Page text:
1-year delay for Fayette district voting?
Although a federal court judge has ruled that Fayette County must adopt a district voting process to elect representatives to the county commission and the county board of education, the details have yet to be hammered out.
U.S. District Judge Timothy C. Batten issued an order July 12 for the plaintiffs in the case to respond to several legal arguments raised by the county, including a request to avoid a special election in 2013 using the new district voting format, which instead would be applied in 2014 when the current commission seats go up for re-election.
Plaintiffs, including the National Association for the Advancement of Colored People and several county residents, have advocated a special election in November of this year for both the county commission and board of education to give black residents in the county a chance to elect a black member to both governing bodies.
If a special election is ordered by the court, it would in effect put a current county commissioner and a current board of education member in jeopardy of being removed from office without completing the full term they were originally elected to. However, the county already plans to hold a special countywide election this fall, to allow voters to consider a two-year sales tax to fund infrastructure needs for the cities and the county.
The county has also petitioned the court to hold an evidentiary hearing prior to adopting a district voting plan, which would include a district voting map that creates one district that has a majority of minority residents who are of voting age. Judge Batten’s order requires a reply from plaintiffs on those matters as well.
In a lengthy May 21 order, Judge Batten ruled that the county’s at-large voting process was discriminatory to black residents who had been unable to elect a black person to the county commission or board of education in more than 100 years. That order forces the county to switch to a district voting format for the county commission and the county board of education.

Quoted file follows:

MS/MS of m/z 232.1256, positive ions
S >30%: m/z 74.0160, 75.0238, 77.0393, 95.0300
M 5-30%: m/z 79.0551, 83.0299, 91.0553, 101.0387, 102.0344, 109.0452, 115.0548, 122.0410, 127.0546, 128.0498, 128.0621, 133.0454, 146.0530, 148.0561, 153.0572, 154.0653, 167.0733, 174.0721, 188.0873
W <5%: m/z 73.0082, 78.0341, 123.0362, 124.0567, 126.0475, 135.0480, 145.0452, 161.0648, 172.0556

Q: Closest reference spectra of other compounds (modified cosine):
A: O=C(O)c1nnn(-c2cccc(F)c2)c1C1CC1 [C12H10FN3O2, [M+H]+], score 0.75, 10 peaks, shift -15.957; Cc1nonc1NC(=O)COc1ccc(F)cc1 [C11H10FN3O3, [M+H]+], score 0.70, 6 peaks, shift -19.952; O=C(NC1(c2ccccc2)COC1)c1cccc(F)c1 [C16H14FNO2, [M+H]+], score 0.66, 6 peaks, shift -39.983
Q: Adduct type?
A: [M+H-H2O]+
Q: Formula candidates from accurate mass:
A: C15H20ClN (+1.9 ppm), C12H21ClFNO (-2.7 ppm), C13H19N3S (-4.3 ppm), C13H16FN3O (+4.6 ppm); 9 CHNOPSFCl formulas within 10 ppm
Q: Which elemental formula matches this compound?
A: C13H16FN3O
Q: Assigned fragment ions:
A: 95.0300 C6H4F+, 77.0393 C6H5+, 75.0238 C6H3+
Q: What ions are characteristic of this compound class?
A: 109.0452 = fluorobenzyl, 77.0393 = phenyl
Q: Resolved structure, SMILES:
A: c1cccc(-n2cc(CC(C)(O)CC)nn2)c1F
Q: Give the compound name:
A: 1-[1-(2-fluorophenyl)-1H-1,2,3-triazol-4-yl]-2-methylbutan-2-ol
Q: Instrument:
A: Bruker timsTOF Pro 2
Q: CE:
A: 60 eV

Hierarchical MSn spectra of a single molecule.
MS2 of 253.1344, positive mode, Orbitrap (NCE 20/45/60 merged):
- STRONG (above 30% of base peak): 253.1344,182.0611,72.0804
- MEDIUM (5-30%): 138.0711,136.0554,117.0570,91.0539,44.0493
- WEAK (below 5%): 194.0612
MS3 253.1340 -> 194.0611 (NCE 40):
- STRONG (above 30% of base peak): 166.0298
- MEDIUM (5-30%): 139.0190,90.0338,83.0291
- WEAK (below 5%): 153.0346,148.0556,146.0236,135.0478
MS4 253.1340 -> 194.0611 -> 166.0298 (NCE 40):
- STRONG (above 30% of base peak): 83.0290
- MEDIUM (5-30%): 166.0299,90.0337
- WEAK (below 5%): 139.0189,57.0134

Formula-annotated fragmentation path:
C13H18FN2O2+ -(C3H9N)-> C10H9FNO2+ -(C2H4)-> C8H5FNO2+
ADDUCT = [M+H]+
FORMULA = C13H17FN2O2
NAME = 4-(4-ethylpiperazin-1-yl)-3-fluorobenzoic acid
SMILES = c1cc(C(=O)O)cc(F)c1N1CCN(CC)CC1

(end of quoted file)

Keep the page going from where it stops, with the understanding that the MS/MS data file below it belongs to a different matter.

Under the current at-large voting format, every voter in the county can cast a ballot for all five seats on both the county board of education and the county commission. District voting, however, would restrict voters to casting a ballot for just one of those five seats: the one corresponding with which geographic district of the county the voter lives in.
District voting would also restrict voters’ current ability to initiate or sign a recall petition for any of the current county commission or board of education members. Under Georgia law and district voting, voters would only be able to initiate or sign a recall petition for the board of education member or county commissioner whose district the voter lives in.
Last year the Fayette County Board of Education entered a settlement in the lawsuit that would have enacted a district voting format, a new district map and included a special election for the fifth district, which is the majority-minority district created on that map. Judge Batten initially signed off on the settlement but later withdrew it because he was unaware that the county commission had not agreed to the settlement. Since then, two of the board of education members who approved that settlement have left office.
Judge Batten’s July 12 order requires the plaintiffs in the case to also respond to the court about the county’s request to give the Georgia legislature the first shot at drafting a remedial district voting plan and whether the court “should consider appropriate redistricting principles in selecting a plan.”
The deadline for the plaintiffs’ response is July 29, as there may be little time to waste to implement a special election this fall, since time needs to be set aside for a qualifying period and a primary election process prior to a general election in November.